The greatest impact of the rise in political violence in the Sahel and West Africa has been on perceptions of doing business in the region rather than on actual trade volumes themselves. Elizabeth Stephens, head of credit and political risk analysis at JLT Specialty, reports.
The seizure in January by heavily-armed Islamic extremists of the In Amenas gas plant in the Saharan desert and the holding of 650 hostages, combined with the escalating war in neighbouring Mali against Islamic insurgents, have highlighted the challenges of protecting assets and personnel for companies trading in the region.
Western governments and investors have begun to worry that the disparate range of conflicts across the Sahel are interlinked and that neighbouring states are vulnerable to infiltration by extremists. Uranium rich Niger, on the frontline with Mali, is beset by criminal gangs and violent extremists. Nigeria has been dealing with its own Islamic terrorist movement, Boko Haram, in the Muslim north, which has killed more than 1,000 people and has perpetrated attacks as far south as Abuja. In turbulent Chad, religious tensions have contributed to repetitive civil wars. In 2011, Sudan split between the Muslim north and Christian south.
African nations tend to desist from attacking each other directly but are far less reticent in allowing their internal conflicts to spread and inflame neighbouring territories. Boko Haram fighters have used Northern Mali as a training ground. Across the Sahara and Sahel, militants from a range of organisations move across national borders from one country to the next with apparent impunity and the groups they have formed exemplify how transnational the world has become.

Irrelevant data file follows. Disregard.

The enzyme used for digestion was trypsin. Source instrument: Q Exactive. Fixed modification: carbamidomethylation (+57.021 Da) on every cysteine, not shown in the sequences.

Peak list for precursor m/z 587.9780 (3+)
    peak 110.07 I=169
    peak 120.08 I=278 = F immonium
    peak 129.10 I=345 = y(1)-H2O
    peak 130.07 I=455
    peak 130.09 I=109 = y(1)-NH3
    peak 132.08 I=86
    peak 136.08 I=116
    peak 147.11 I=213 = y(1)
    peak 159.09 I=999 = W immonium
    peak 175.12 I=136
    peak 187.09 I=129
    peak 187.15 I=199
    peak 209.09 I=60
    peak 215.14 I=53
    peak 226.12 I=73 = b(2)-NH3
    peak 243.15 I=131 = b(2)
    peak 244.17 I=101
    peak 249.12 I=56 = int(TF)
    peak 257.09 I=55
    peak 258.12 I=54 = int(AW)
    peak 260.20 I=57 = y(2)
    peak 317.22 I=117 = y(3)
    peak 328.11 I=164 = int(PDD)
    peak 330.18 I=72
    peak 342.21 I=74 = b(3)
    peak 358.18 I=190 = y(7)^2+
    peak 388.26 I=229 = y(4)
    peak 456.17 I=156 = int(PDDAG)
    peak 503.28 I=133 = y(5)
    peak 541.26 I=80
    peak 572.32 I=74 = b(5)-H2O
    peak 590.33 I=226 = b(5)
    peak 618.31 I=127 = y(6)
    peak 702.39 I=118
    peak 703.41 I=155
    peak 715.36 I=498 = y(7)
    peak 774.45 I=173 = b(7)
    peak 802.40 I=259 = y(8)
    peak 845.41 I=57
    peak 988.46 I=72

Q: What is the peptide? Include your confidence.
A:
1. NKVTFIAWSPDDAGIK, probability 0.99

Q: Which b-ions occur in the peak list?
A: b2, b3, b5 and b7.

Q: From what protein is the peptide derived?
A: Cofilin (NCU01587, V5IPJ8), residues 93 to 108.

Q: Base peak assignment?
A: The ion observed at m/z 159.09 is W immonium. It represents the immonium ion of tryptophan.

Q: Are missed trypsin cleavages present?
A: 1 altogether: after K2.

Present day grievances may have given rise to radical Islamic movements but it is historical trading routes and criminality that has enabled these movements to flourish. Until the military coup in Mali in March 2012, state complicity in organised crime enabled the growth of al-Qaeda in the Islamic Maghreb (AQIM) and was a driver of the conflict in the north.
Contraband trade in licit goods has been conducted across the Sahel and Sahara for decades. Over time, trade expanded to include illicit goods that spawned the organised crime networks of the present day in three areas: cocaine smuggling, smuggling of Moroccan cannabis resin and kidnapping for ransom. Those involved in these activities have converted their wealth into political influence and military power, with Sahel governments using organised crime as a political resource by allowing their allies to benefit from such activities. Mokhtar Belmokhtar, the mastermind behind the gas-plant attack in January is frequently referred to as ‘Mr Marlboro’ because of his lucrative trade in smuggled cigarettes.
The financial success of AQIM’s kidnap for ransom operations is dependent upon lawlessness and government collusion in criminality. In northern Mali, Tuareg leaders acted as intermediaries for AQIM in negotiations for the release of western hostages in return for a share of the ransom payments. It is assumed, although there is no hard evidence, that Malian leaders were complicit in AQIM’s use of the country as a safe haven for kidnap and ransom activities in exchange for financial gain.
It is ironic that Mali, the west’s supposed democratic success story, became the safe haven for Islamic terrorists. Had greater attention been paid to state collusion with organised crime and aid been made dependent on tackling it, AQIM would have been deprived of such a ready foothold in the region. While there is no quick way to break up deeply entrenched criminal organisations, the link between the state and organised crime must be addressed if the process of rebuilding a unified Mali and countering Islamic militants is to succeed.